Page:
“I don’t want to be a called a refugee. Yes, I’ve left my home in Syria, and I live in a tent in Lebanon. But please don’t call me a refugee.”
This is what I was told by a Syrian man during a visit to one a refugee camp in Lebanon’s Bekaa Valley. The UNHCR here labels these spaces “informal tented settlement,” so not to horrify the Lebanese state, which does not recognize refugee status.
This is not the first time I’ve heard someone strongly reject the term “refugee.” And that rejection is understandable and rational.
The refugee is trapped in a paradox of dependency on a system of aid, and a rejection of the refugee label. They need the goods and aid to survive, which the label allows them, but at the same time it is not enough for them to grow and live. There is a fine line between survival and living, and the aid system seems to be either unwilling or unable to comprehend this nuance. The refugee is discontented by the ideas, concepts, and actions of the aid system, and while they scrutinize and condemn, they are forced to sallow its bitter pill. It is and would be naturally frustrating for anyone in this circumstance.
The term “refugee” today comes with a lot of baggage. A refugee is associated with squalor, with victimhood, with weakness, with no agency. The refugee is perceived in general as a one-dimensional character, and is treated as such, forced into a dehumanizing process of impersonal registration, with their fates governed by linguistic technicalities and absolutist categorizations. Refugees are often packaged in a one-size fits all brand (Refugee™), and if they slightly diverge from the brand, they are unceremoniously cut off from opportunities, access, and goods that sometimes are bestowed by this brand.
And even the privileged “non-refugee” views the “refugee” under this paradigm. We’ve all heard negative comments, in one way or another, about the refugees and migrants who have headed to Europe. They tend to go like this: “How can they have a smart phone? Aren’t they a refugee?” “Why are they going to Europe, when they are perfectly safe from warfare in Lebanon, Turkey, or Jordan?” “Why aren’t they satisfied with the bare minimum? Why do they ask for more?”
That is the legacy of the international aid and relief system in which the UN refugee agency reigns supreme.
The aid and relief systems that allegedly ‘save’ refugees are defined and shaped by individuals who are disconnected from the realities facing people who are refugees. That is obviously problematic. To use an imperfect analogy: It is like having a women’s rights organization led by men, who then have the power to define concepts, ideas, and actions related to feminism.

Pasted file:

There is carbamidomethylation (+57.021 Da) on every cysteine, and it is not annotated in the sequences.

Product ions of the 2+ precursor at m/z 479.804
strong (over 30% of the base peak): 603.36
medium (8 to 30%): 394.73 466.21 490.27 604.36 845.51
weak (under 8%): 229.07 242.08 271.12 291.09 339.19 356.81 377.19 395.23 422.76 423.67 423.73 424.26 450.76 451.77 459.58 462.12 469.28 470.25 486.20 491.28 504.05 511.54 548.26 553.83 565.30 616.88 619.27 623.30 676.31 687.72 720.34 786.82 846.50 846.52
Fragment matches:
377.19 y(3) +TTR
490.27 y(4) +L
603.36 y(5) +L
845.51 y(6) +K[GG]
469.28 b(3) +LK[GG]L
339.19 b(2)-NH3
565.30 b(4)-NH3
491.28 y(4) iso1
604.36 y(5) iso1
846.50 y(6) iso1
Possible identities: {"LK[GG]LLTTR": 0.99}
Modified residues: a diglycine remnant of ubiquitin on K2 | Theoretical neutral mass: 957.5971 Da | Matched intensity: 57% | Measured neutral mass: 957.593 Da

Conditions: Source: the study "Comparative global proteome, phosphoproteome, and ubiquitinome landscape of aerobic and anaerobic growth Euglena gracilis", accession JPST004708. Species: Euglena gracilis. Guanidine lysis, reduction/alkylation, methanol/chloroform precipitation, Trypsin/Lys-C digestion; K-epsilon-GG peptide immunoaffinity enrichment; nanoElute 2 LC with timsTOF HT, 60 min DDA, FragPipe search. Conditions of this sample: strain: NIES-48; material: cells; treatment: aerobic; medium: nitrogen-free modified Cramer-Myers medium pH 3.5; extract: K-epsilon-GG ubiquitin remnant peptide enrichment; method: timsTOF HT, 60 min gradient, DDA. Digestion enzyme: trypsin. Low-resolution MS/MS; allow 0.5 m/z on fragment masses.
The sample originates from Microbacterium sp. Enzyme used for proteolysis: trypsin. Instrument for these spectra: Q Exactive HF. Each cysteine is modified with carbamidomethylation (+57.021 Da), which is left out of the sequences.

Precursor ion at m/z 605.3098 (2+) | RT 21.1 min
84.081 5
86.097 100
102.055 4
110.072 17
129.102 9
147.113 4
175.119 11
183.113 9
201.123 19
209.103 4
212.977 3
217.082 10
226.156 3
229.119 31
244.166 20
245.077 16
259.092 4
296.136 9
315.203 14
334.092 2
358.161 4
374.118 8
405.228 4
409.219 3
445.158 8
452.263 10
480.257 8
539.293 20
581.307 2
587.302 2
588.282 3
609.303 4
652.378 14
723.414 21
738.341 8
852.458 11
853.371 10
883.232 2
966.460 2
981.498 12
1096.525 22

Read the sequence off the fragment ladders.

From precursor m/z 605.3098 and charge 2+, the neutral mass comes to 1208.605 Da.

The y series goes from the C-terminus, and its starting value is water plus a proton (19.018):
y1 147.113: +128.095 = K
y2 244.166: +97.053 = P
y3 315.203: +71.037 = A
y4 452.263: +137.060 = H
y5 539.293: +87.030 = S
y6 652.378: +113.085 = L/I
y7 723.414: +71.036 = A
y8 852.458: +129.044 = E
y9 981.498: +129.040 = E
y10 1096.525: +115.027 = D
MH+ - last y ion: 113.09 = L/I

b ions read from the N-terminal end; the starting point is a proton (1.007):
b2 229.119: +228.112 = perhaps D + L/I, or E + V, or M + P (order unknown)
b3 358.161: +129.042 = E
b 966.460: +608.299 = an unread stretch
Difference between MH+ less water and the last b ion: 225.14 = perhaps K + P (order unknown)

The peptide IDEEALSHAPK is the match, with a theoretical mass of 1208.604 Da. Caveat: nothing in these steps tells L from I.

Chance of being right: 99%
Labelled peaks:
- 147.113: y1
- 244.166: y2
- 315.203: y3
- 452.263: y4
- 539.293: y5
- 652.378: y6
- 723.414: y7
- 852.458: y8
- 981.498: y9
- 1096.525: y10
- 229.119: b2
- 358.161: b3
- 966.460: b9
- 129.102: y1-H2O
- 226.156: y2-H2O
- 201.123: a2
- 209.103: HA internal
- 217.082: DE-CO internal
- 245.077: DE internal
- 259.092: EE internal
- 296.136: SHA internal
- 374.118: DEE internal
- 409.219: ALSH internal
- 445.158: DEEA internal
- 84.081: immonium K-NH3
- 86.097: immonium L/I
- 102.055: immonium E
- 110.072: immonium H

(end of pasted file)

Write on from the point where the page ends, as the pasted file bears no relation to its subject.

There are terms that are often flung about to justify this system’s characteristics: “neutrality,” “objectivity,” “impartiality,” etc. — but these abstracts forget that we all are biased in one way or another, and we all come with our respective ideologies, beliefs, and sentiments. We are not neutral animals. This is also complemented by the sheer monopoly of a liberalized, Western-centric understanding of humanitarianism, whose foundations lie in the ‘civilizing mission’ of the still-lingering colonial era. That malaise did not end with ‘de-colonization,’ it remains alive in sophisticated and subtle ways, embedded within the very core and operative mechanics of the international aid and relief system.
Come to Lebanon and see the UNHCR office here. It is the physical representation of this dilemma. The building looks like a fortress, guarded and encircled by concrete walls. The higher you go in the building, the more apparent the demographic shift — locals on the bottom, doing menial jobs, while the foreigners — often white — are on top, determining policy and action (filtered and translated by a local, of course). And in front, you will see a group of refugees (in this case, Sudanese and a handful of Syrians) who have been camping out at the gates, protesting the lack of access, ill-treatment, and marginalization, while facing rain and the thuggish harassment of the native guards.
But ask the highers-up in UNHCR, and some will say that the refugees are asking for too much and that there is not enough money. They sympathize but “let’s be realistic,” they might say.
It is not simply about the lack of funds, the “outrageous” demands of the refugee, or a naïve sense of idealism that has created a crisis within the international aid system. Something deeper is amiss.
But all is not lost. “Refugee” is and should not be a bad word. Refugees are human beings who are going through extraordinary and difficult situations, and they deserve supreme solidarity and impactful action not blunted by traditional politics or by the concerns of nation-state donors (who also play a key role in creating ‘refugeeness’ with their various military, economic, and social policies).
The term’s salvation ultimately lies in self-determination.
A refugee must be able to play an important role in deciding their fates. The solution to these dilemmas requires an uprising of sorts — or at the most extreme, a downfall of the regime as it were. It is more vital that UNHCR be radically restructured and redefined in a manner in which the refugee defines and plays a role in their own salvation. And if that cannot happen, then perhaps it is time to develop and establish an international refugee body that is representative of, voiced by, and acts for the refugees as an alternative to the UNHCR.
Anything far short of that is not realistic of the situation faced by millions on the ground, at sea, and everywhere else in between.